Effectively aligning a company’s practices with its purpose is another key role boardrooms must play when integrating stakeholder interests into their business models. Setting clear metrics for management, which align with company purpose is an important step for boards.

Ørsted, a company who successfully transformed its business from fossil fuels to renewable energy, is a clear example of how effective governance is critical to company-wide transformation For example, in its transition to being a sustainable business, Ørsted made it a board-level priority to ensure its transformation was transparent, the journey was measured with concrete metrics and it was communicated to all relevant stakeholders.

“The pandemic, climate and inequality challenges of the last year were and continue to be unprecedented. Against this backdrop, how can companies drive long-term value creation and sustainable growth? A good stakeholder governance framework will help companies mitigate risk, build resilience and enjoy sustainable value creation and long-term success; at the heart of good stakeholder governance is clearly understanding who key stakeholders are, engaging with them and bringing their voice into decision-making,” said Beatriz Araujo, Head of Corporate Governance, Baker McKenzie. She added: “There is no ‘one-size-fits-all’ approach; each company must embark on its own stakeholder governance journey and we have suggested some of the steps companies should consider taking on such a journey.”

In addition to the examples above, the white paper provides a stakeholder governance framework centred around four key areas of four key areas of leadership focus. These are:

1) Purpose

Purpose is returning centre stage as an enabler for long-term sustainable value creation for corporate success.

Boards should ensure their companies have a clear and well understood purpose, informed by their key stakeholders’ expectations, and regularly use this purpose as a guide in their strategic decision-making.

2) Strategy

Corporate leaders should ensure their company’s strategy is robust and designed to deliver the company’s purpose.

This strategy needs to be flexible to take account of changing stakeholder considerations. Periodic ESG risk and opportunity assessments are a tool that leaders can use to ensure they are pursuing an appropriate strategy in light of changing externalities and stakeholder feedback.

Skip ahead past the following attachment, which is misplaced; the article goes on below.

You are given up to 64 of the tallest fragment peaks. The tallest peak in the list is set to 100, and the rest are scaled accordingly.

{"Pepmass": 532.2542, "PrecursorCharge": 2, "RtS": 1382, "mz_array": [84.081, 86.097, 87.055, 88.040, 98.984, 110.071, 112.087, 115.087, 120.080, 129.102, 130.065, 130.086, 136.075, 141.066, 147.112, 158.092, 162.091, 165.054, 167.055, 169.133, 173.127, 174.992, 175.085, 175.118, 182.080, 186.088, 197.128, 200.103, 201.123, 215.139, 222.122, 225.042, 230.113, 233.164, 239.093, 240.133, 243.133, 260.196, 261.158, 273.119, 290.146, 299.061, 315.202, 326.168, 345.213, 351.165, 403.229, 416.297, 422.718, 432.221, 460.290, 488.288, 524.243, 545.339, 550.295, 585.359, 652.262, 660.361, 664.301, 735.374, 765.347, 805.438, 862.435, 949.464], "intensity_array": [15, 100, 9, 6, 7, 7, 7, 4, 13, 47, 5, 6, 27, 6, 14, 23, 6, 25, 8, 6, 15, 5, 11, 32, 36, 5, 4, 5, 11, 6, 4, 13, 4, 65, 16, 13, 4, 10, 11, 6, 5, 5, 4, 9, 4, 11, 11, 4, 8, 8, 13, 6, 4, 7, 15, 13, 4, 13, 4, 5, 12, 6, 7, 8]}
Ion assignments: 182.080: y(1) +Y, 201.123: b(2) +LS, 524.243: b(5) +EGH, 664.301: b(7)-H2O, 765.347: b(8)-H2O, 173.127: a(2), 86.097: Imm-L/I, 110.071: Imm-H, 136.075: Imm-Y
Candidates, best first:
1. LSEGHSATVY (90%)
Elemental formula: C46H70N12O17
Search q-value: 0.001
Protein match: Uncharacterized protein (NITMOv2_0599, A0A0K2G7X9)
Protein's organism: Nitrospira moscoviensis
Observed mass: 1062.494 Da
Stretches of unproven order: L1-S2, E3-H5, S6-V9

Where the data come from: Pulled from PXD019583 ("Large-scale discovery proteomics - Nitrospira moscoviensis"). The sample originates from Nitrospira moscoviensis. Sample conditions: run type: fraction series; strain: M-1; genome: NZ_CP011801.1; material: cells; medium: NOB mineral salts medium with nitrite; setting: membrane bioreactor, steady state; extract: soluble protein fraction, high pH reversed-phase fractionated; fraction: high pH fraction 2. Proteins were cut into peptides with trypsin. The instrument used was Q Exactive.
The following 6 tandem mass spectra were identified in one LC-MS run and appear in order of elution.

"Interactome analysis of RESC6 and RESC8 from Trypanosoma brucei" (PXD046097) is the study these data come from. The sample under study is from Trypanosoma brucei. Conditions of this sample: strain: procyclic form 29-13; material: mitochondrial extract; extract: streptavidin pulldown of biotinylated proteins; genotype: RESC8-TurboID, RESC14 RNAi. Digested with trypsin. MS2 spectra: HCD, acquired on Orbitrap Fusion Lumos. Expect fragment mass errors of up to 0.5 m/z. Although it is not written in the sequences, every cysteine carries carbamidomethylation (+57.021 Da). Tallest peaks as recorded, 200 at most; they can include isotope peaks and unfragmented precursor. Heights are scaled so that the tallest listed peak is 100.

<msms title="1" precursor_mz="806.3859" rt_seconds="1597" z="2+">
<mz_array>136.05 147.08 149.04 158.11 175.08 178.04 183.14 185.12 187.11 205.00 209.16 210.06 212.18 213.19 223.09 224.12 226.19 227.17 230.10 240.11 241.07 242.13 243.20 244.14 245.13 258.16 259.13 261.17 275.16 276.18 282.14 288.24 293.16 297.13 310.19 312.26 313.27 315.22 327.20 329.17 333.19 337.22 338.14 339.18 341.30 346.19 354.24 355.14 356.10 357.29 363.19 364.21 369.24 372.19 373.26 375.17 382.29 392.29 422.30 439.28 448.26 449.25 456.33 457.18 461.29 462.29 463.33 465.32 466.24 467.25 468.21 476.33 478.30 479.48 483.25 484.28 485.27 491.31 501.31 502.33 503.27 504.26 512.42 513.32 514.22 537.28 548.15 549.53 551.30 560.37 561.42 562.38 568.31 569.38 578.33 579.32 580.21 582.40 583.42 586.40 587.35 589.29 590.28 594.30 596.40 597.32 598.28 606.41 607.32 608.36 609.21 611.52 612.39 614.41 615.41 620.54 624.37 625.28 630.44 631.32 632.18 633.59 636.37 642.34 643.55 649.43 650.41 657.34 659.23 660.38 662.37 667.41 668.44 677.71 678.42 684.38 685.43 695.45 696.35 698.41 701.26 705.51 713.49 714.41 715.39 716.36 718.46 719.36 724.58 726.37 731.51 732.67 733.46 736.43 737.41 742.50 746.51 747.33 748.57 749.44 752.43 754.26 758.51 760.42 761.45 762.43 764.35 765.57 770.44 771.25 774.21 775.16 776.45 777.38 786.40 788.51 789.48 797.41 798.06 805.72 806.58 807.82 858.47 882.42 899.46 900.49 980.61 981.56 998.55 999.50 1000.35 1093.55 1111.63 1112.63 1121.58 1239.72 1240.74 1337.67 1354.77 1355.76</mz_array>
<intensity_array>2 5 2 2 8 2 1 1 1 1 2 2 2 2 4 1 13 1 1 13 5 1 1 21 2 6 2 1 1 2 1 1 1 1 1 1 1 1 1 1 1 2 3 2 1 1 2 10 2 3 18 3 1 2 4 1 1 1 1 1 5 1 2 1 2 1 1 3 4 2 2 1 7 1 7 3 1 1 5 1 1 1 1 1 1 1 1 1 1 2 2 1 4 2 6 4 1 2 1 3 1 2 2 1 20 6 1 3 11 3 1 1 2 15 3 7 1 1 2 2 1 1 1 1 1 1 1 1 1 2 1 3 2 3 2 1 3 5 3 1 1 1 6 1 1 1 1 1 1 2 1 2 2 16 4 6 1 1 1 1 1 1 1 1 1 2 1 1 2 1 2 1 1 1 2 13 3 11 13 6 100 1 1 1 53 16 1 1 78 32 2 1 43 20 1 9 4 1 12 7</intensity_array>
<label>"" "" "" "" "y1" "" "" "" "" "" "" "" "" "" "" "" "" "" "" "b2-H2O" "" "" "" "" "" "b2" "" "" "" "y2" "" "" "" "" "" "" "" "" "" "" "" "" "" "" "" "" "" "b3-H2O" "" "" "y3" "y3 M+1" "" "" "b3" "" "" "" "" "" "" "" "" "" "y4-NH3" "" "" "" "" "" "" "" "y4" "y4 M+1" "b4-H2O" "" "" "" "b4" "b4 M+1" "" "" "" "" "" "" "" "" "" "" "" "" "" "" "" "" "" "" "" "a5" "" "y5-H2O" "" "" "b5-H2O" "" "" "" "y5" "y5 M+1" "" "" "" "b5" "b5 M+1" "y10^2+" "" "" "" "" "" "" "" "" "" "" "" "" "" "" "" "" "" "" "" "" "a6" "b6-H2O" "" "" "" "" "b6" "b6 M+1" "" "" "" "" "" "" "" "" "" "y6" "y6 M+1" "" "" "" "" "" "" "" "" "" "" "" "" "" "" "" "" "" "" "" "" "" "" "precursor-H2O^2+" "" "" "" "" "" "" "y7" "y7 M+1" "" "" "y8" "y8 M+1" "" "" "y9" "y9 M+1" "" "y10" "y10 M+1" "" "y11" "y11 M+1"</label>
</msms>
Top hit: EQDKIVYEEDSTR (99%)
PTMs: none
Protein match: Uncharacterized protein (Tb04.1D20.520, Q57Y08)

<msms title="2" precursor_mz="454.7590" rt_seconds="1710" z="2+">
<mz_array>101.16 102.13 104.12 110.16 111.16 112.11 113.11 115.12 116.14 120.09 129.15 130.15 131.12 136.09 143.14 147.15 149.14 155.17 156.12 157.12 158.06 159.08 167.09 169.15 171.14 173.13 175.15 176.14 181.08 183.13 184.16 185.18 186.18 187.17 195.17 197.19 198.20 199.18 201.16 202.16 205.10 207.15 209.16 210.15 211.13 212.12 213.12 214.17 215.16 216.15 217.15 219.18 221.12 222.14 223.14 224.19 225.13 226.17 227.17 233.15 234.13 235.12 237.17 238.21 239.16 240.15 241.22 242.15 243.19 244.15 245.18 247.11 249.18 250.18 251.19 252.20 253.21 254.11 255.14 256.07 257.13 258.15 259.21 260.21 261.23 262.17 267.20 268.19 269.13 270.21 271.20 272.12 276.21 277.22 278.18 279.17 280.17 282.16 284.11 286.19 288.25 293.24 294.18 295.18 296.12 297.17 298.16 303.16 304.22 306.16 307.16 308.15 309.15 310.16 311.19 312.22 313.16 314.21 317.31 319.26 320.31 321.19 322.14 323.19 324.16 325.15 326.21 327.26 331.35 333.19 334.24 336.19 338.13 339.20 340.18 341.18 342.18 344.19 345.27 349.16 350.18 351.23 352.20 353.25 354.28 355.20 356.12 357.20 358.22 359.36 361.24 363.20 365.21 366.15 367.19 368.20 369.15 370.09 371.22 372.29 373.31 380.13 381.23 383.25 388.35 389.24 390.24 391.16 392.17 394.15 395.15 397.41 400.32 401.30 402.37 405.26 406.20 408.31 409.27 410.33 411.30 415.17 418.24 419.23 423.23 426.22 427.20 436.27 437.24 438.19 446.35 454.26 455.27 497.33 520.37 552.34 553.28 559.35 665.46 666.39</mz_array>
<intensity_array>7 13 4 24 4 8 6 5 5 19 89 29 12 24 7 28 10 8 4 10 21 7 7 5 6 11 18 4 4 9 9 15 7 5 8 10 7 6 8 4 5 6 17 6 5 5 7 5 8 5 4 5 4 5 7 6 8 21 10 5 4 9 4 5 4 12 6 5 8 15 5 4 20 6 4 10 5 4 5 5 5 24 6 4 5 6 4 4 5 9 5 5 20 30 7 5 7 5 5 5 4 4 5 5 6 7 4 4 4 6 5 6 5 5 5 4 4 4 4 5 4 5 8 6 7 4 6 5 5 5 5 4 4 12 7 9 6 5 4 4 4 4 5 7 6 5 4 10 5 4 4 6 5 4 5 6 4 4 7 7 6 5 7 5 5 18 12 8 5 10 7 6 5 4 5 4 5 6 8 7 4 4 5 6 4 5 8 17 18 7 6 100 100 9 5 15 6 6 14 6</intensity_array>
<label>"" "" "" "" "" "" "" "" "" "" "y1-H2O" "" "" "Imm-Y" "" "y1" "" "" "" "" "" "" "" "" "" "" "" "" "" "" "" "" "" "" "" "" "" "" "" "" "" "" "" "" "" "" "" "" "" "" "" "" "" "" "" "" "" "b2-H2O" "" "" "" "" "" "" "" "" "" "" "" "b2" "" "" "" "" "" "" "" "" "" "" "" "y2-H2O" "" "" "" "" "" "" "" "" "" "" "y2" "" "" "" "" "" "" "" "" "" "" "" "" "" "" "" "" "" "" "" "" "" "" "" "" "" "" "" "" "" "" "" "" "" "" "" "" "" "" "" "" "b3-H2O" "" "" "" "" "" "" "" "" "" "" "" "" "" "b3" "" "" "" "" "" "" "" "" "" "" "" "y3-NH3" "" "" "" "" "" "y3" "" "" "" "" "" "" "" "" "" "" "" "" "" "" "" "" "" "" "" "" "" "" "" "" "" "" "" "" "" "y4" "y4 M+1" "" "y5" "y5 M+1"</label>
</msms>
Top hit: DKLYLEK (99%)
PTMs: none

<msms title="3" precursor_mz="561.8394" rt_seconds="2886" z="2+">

3) Culture/Values

A company’s culture and values are important in ensuring decisions and daily business practices appropriately reflect their stated purpose.

4) Governance

Effective governance, which regularly addresses stakeholder input, is critical for running a sustainable, resilient business.

Board composition, diversity and inclusion are important factors in ensuring boardrooms are equipped with the skills needed adequately understand and consider the needs of their stakeholders.

Along with input from the Forum’s Community of Chairpersons, the whitepaper is based on interviews with senior leaders at bp, the Cambridge University Institute for Sustainability Leadership, Fidelity International and Ørsted.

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Digitalization crucial to SIDs’ COVID-19 recovery, long-term development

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The upscaling of digital technologies presents a host of opportunities for small island developing states (SIDS) to diversify their economies, boost manufacturing, gain greater access to global value chains, and improve disaster preparedness. However, significant obstacles remain, including inadequate digital infrastructure, insufficient training opportunities for women and young people, a growing digital divide, and a lack of data and policy knowledge. That’s according to an expert panel convened for the Global Manufacturing and Industrialisation Summit’s Digital Series on the topic: “How Information and Communication Technologies can foster inclusive and sustainable industrial development in Small Island Developing States”.

Ralf Bredel, Chief of the Asia-Pacific Regional Programme at the United Nations Industrial Development Organization (UNIDO), said that SIDS share common challenges such as limited resource bases, long distances to primary markets, and vulnerability to climate change.

“ICT has the potential to help SIDS in overcoming some of the challenges derived from the isolation and remoteness. It can support trade in economic diversification. This is even more true under the current circumstances, with COVID-19 and the restrictions on people’s movements and the heavy blow to SIDS’ economies in relation to their continued reliance on tourism,” said Bredel.

Vanessa Gray, Head of the Division for Least Developed Countries (LDCs), Small Island Developing States (SIDS) and Emergency Telecommunications at the International Telecommunication Union (ITU), added, “We know that small islands are naturally prone to disasters caused by earthquakes and severe weather events and are being affected by climate change, resulting in increased tropical cyclones, hurricanes, flood and landslides, to name a few. Connectivity can help address these events by providing remote communities with access to early warning systems, real-time weather information, remote sensing and geographic information systems.”

Gary Jackson, Executive Director of the Caribbean Centre for Renewable Energy and Energy Efficiency (CCREEE), said that countries in the region are “pushing the envelope” towards energy efficiency.